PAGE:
Tag Archives: Astrodome

Yes, I did see the greatest of the great bands

Perhaps you have seen the bumper sticker that reads: I may be old, but at least I saw all the great bands.

I am old. I have seen a lot of them. Their music is timeless. It holds up now and likely will do so … forever and ever!

This afternoon, I visited a store to take care of some business. A young man, maybe about 23 years of age, helped me with my issue. To get the issue resolved, I needed to set up an online billing account.

The outlet asked me for the usual stuff: user name, password, email address … etc.

Then it presented a list of “security questions” to ensure that only I could access this account. One of them was this: What was your first concert?

I looked the young man in the eye and said, “Now, watch me type this. You’ll be amazed.” I typed “The Beatles.”

He was amazed. Then it dawned on me. He likely was born more than a quarter of a century after The Beatles broke up. But, boy howdy, he knew of their music.

“That must have been a great concert,” he said. “Well, it was … but then again it was quite short,” I said of the August 1965 show. They played for about 30 minutes; blasted through 10 songs. No encore. Then they were gone. The screaming crowd was spent. I told the youngster my wife and I attended a Paul McCartney concert in 1993 at the Houston Astrodome; Sir Paul lit the place up for three hours. “Now that was a great concert,” I said.

I went with my sister to that first concert. I was 15; she was 14. “My sister really loved George,” I told the young man. “How cool,” he said.

Yes, it was. And it is. The music of our generation will play in people’s hearts and minds for as long as there are people around to appreciate it.

It really is great being old.

You go, Marcus and the Titans!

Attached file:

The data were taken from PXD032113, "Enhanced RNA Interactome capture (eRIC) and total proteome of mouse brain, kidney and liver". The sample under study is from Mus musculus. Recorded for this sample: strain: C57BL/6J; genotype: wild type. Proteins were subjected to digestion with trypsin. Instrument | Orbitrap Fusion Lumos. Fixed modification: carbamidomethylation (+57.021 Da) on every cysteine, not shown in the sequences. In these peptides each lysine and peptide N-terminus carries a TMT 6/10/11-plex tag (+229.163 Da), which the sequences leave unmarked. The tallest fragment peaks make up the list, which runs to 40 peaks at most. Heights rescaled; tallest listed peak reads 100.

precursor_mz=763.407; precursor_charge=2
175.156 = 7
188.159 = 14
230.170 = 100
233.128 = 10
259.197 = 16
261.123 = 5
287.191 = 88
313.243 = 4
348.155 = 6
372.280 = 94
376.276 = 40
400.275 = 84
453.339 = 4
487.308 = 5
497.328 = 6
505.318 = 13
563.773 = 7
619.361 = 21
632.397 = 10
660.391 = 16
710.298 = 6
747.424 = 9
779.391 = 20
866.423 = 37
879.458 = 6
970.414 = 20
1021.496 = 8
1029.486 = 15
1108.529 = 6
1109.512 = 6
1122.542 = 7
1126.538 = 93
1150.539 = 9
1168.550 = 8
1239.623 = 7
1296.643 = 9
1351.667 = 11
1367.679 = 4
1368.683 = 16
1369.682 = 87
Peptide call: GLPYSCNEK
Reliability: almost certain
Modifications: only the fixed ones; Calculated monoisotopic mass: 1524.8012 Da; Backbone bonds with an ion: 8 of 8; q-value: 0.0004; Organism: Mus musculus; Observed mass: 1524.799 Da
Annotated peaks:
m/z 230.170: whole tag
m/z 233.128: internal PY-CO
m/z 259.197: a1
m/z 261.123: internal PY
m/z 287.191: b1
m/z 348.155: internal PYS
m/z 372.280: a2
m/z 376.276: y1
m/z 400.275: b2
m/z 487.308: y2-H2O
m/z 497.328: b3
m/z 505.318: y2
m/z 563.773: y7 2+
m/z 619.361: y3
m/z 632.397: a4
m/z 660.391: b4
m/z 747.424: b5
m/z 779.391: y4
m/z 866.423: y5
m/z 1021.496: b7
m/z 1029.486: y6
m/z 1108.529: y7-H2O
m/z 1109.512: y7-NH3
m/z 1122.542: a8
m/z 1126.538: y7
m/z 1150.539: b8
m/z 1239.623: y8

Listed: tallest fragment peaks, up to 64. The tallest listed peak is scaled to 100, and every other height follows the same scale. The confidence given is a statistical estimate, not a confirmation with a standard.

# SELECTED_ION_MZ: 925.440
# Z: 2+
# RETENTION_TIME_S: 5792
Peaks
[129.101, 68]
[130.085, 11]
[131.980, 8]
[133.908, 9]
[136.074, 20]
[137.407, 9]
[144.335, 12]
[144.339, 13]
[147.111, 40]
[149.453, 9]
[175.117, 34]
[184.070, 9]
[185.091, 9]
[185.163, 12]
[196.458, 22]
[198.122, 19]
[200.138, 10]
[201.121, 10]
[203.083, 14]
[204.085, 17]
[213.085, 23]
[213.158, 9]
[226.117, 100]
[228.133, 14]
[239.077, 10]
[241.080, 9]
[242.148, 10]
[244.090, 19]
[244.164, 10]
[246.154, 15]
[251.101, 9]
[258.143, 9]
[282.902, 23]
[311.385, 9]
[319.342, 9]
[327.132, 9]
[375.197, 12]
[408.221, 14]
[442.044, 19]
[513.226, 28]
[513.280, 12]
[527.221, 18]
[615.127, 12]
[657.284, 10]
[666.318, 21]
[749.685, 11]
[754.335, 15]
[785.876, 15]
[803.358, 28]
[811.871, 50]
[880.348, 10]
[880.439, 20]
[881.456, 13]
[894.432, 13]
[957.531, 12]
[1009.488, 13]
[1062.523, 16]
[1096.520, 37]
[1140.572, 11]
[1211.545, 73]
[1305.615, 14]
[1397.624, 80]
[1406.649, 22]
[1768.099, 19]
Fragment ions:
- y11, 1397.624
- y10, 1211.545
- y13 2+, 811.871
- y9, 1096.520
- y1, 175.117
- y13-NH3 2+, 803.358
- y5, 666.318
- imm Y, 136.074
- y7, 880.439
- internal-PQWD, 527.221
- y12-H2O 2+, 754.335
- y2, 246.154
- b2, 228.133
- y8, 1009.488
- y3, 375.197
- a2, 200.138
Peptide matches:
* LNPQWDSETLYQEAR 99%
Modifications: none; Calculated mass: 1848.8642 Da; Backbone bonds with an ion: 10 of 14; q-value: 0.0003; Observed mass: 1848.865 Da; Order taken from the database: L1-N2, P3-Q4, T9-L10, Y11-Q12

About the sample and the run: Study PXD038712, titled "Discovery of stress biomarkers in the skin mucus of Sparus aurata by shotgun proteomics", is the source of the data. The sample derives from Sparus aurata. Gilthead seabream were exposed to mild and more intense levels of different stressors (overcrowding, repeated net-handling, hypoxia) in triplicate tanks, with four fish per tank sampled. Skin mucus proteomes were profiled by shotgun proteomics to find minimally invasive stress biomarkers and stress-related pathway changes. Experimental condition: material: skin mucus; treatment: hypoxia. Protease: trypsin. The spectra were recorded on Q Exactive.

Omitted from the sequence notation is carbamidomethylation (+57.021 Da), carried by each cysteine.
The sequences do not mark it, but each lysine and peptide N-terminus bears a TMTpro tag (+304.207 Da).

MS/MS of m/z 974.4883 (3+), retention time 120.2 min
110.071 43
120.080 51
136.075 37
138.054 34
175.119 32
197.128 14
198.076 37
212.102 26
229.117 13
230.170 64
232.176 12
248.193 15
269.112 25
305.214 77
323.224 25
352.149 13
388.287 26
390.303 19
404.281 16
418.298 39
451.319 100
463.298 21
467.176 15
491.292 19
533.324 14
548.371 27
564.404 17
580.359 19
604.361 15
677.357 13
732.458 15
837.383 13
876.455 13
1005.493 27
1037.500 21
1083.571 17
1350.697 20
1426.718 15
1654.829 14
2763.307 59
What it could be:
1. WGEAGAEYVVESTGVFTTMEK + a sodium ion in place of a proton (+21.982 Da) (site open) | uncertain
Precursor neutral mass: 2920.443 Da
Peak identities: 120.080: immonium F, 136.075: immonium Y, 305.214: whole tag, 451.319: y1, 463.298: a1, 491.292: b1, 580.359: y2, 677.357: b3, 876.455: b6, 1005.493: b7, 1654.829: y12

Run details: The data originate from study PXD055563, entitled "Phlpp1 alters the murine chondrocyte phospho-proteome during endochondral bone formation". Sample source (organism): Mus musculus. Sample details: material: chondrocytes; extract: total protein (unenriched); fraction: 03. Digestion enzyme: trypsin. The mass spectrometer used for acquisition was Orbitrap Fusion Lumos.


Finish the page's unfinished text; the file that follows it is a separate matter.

There once was a time when I despised the Tennessee Titans of the National Football League.

You see, they once were known as the Houston Oilers. Then the Oilers’ owner, Bud Adams, decided he wanted a nicer place to play his home football games. The Astrodome — the former Eighth Wonder of the World — wasn’t good enough for him, so he packed his team up and moved to Nashville.

I lived with my family for 11 years in Beaumont and I became a fairly diehard Oilers fan. I hated the Titans for quite some time.

Then they did something rather cool. The Titans drafted a young quarterback out of the University of Oregon. Marcus Mariota won the Heisman Trophy playing QB for the Ducks, which happen to be my favorite college football team; I am a native of Oregon, which you might already know.

With that draft pick, the Titans elevated themselves from the hated to the revered. Just … like … that.

Last night, I watched Mariota perform some gridiron magic that made me proud to call this former Duck one of my homeys.

The Titans trailed the Kansas City Chiefs by 21-3 at halftime of their American Football Conference wild card playoff game. The teams took the field in the second half and Mariota then demonstrated why he is considered the Titans’ “franchise quarterback.”